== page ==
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Jean-Paul Sartre

(1905 - 1980)
Jean-Paul Sartre

Biography of Jean-Paul Sartre:

Philosopher, novelist, playwright and committed journalist, Jean-Paul Sartre is the most famous representative of the existentialism in France. After the "Ecole Normale Supérieure" (rue d’Ulm), he passes his competitive examination in 1929 - it is at this time he meets Simone de Beauvoir - and is appointed to the college of Le Havre.

Heir to Descartes and influenced by the German philosophers Hegel, Marx, Husserl, and Heidegger, Jean-Paul Sartre publishes in 1943 his major philosophical work, "Being and Nothingness". This treaty of the atheistic existentialism, which is not very accessible because it is addressed to philosophers, deals with the relationship between conscience and freedom. It is structured around the topics of consciousness, of the existence, of the "For-itself" (way of being of the existing), of the responsibility of the being-in-situation, of the anguish when conscience grasps the future face its freedom, of the freedom to escape the sequence of causes and natural determinations, of the project when the conscience is projected towards future.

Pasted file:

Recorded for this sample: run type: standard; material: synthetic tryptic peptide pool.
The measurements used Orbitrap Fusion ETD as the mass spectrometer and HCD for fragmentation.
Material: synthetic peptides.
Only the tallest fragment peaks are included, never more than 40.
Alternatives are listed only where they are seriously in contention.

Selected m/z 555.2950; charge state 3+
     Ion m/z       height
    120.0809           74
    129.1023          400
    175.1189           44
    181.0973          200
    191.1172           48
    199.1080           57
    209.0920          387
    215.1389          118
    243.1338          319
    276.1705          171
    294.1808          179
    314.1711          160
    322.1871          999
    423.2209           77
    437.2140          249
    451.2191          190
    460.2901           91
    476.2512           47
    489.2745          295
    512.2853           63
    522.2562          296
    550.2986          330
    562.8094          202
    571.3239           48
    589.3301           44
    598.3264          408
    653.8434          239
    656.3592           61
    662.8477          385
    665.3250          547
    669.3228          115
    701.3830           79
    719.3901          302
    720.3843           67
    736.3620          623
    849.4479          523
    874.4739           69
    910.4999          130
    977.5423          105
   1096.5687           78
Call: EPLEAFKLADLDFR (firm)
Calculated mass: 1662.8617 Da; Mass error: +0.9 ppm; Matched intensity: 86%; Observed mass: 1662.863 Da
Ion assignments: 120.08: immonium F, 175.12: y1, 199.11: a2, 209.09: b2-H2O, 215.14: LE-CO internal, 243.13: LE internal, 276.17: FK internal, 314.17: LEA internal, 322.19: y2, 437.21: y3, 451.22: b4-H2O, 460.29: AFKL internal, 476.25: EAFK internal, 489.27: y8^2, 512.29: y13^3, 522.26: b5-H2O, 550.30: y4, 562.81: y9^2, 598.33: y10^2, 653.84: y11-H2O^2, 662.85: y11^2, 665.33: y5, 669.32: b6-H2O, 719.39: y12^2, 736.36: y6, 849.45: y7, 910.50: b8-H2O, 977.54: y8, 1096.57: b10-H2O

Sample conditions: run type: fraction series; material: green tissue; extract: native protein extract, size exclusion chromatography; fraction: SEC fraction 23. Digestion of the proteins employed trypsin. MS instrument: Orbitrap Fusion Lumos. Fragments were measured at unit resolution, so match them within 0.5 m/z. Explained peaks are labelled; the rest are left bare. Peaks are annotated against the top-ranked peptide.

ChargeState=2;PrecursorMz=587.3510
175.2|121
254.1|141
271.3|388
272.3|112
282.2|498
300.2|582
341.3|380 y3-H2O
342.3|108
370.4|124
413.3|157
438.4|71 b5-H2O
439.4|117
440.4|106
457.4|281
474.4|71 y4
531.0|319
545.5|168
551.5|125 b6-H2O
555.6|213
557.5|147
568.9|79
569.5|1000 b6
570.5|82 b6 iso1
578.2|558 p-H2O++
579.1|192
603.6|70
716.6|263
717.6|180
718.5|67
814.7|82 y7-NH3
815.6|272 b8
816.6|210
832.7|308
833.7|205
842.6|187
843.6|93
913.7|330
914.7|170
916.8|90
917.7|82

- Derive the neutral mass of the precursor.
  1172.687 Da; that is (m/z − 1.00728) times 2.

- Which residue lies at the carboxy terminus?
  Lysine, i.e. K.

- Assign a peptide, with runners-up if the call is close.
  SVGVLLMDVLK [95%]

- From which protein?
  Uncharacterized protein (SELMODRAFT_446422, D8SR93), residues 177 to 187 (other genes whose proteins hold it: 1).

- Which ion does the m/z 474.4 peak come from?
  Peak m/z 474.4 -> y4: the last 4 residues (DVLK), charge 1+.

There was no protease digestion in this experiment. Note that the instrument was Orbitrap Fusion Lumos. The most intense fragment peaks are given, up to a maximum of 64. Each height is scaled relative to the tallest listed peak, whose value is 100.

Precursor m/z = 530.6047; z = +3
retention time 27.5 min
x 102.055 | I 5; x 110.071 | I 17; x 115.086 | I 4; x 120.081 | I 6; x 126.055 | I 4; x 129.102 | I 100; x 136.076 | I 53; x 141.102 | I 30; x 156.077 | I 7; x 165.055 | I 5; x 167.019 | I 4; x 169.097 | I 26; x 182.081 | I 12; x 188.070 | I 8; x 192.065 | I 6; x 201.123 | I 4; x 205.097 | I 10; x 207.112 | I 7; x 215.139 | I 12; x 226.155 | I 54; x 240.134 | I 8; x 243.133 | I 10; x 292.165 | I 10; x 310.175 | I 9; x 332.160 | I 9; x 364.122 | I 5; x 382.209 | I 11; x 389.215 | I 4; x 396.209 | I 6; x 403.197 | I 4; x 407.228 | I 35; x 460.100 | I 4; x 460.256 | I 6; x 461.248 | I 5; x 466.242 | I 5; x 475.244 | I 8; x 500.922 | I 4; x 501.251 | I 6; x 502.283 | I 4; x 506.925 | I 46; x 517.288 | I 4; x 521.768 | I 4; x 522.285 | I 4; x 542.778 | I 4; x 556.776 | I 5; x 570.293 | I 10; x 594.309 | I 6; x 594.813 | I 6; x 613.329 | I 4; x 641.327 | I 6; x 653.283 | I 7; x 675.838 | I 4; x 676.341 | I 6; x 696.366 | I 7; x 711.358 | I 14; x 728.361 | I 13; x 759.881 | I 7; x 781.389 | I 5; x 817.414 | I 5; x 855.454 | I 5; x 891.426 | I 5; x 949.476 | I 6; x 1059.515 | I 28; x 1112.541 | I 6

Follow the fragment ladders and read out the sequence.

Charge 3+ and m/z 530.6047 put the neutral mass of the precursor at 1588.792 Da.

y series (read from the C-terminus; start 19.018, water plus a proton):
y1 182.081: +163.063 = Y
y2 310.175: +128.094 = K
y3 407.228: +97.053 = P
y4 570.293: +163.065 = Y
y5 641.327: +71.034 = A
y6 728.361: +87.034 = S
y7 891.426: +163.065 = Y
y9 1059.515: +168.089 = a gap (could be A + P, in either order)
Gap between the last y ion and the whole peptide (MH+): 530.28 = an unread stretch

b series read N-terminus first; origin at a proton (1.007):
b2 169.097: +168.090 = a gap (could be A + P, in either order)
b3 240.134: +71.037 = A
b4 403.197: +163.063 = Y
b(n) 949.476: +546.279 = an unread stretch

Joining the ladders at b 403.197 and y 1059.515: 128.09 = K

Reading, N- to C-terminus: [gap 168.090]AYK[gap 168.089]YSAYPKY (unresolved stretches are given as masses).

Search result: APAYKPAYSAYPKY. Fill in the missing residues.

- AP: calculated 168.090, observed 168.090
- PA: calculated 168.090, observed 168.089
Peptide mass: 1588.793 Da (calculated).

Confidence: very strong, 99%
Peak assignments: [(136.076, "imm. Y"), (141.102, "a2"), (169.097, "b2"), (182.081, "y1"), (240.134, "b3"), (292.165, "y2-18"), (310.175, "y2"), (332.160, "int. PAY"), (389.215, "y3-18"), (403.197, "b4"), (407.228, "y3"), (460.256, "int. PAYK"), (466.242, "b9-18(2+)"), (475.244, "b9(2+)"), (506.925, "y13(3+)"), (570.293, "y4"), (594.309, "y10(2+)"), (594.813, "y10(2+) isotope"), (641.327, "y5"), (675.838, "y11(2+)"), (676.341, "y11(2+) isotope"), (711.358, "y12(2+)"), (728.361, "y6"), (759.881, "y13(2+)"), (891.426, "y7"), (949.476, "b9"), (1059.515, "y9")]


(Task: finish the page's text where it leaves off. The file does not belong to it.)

For Jean-Paul Sartre, God does not exist: men don’t have other choice than to take in hand their destiny through the political and social conditions under which they are.

Theatre and novel are, for Sartre, ways of diffusing his ideas through settings in real-life situation (No exit, Dirty Hands, Nausea...). He leads a committed life when he comes close to the Communist Party in 1950. Nevertheless, he keeps a critical mind and breaks with the Party in 1968. Jean-Paul Sartre refuses the Nobel Prize of literature in 1964 for "Words", an autobiographical account.
Nausea (1938), The Wall (1939), The Flies (1943), Being and Nothingness (1943), No exit (1945), The Age of Reason (1945), Existentialism and Humanism (1945), Deaths without burial (1946), The Respectful Prostitute (1946), Anti-Semite and Jew; literally, Reflections on the Jewish Question (1947), Dirty Hands (1948), The Devil and the Good Lord (1951), The Condemned of Altona (1959), Critique of Dialectical Reason (1960), Words (1964), The Family Idiot (1971-1972).

Quotes of Jean-Paul Sartre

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